Sudanese Prime Minister, Dr. Abdalla Hamdouk, announced on Monday that the World Bank, the International Monetary Fund (IMF) and the African Development Bank (AfDB) have written off their debts to Sudan, a step that will “open the door wide” for the return of Sudan to the international community.
The state-owned Sudan News Agency (SUNA), said Dr. Hamdouk, in a press statement following the special session on addressing Sudan’s debts, expressed the country’s pleasure over the outcome of Paris Conference.
He said the conference allows Sudan “to show the world the challenges, the change and the priorities of the transitional government”.
“The conference is considered the start for the reintegration of the country in the international community,” he said.
France announced on Monday that it will grant Sudan a US$1.5 billion loan to pay off its arrears to the IMF, thus opening the door to wider relief under the Fund’s Highly Indebted Poor Countries (HIPC) initiative.
The United Kingdom and the United States had earlier helped clear arrears with the other development banks.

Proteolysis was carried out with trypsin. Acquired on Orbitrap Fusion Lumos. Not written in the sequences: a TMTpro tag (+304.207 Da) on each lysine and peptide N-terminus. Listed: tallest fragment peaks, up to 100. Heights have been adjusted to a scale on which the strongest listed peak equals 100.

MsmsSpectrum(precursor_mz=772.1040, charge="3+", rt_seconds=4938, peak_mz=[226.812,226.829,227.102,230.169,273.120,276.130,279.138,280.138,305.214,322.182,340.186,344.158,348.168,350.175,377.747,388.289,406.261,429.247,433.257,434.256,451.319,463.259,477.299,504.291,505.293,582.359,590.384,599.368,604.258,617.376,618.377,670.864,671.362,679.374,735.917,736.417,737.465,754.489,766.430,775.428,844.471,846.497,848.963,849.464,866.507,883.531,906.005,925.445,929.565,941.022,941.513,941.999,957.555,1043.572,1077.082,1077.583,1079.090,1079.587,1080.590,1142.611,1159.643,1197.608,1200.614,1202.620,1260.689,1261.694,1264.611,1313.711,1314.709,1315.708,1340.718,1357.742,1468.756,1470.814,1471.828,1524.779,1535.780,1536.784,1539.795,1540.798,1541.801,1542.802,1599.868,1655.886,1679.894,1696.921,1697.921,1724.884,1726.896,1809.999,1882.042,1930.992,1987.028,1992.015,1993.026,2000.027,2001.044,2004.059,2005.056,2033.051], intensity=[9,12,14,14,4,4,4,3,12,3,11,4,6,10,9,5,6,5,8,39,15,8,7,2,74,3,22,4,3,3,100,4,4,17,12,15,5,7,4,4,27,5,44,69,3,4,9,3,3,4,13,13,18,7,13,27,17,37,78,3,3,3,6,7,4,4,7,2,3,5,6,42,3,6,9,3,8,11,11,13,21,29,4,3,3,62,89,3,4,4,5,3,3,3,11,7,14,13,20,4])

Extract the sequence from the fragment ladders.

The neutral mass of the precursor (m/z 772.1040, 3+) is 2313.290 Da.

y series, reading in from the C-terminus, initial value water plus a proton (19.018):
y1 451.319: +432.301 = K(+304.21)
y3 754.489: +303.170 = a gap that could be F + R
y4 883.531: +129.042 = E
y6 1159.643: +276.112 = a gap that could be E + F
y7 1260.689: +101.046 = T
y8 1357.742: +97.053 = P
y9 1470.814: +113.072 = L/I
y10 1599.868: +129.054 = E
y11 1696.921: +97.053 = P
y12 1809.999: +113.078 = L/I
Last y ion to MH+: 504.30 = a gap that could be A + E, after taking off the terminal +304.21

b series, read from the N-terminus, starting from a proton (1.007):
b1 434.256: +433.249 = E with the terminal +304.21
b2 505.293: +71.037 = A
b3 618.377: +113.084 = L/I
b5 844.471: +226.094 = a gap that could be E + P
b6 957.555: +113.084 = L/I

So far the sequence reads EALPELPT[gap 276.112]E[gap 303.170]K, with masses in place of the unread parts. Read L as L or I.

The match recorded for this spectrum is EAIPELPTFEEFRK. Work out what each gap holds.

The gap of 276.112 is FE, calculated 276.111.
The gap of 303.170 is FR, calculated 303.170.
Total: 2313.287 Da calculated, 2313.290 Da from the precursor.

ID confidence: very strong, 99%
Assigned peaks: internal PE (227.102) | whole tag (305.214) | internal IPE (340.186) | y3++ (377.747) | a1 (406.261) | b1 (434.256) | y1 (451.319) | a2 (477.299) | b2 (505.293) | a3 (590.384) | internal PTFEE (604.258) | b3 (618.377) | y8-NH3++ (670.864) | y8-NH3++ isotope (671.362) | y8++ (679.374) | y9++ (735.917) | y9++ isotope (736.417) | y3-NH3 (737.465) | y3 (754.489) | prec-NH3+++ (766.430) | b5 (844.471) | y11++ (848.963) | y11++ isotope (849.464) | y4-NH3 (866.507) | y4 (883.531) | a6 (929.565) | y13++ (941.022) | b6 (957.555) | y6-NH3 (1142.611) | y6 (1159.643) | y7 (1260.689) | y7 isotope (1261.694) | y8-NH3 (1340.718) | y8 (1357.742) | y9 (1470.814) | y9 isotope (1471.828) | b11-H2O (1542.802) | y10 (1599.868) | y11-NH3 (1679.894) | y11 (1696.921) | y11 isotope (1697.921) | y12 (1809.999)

Sudan is seeking support to clear its estimated US$50 billion external debt, which includes some US$5.6 billion owed to the IMF, the World Bank andAfDB.
UN Secretary-General, António Guterres, told the investment conference in Paris on Monday that continued international support for Sudan is critical as the country undergoes a historic political and economic transformation.
“We have a responsibility to help Sudan consolidate its democratic transition; rebuild its economy; and deliver sustainable peace and development for all its diverse society,” he said in a video message.
The conference, organised by French President Emmanuel Macron, aimed to encourage private investors to return to Sudan as it continues to emerge from three decades of isolation and rebuild its shattered economy.
Sudan’s ongoing transition to democracy began following months of street protests that led to the April 2019 overthrow of former President, Omar Al-Bashir, who had ruled since seizing power in a military coup in 1989.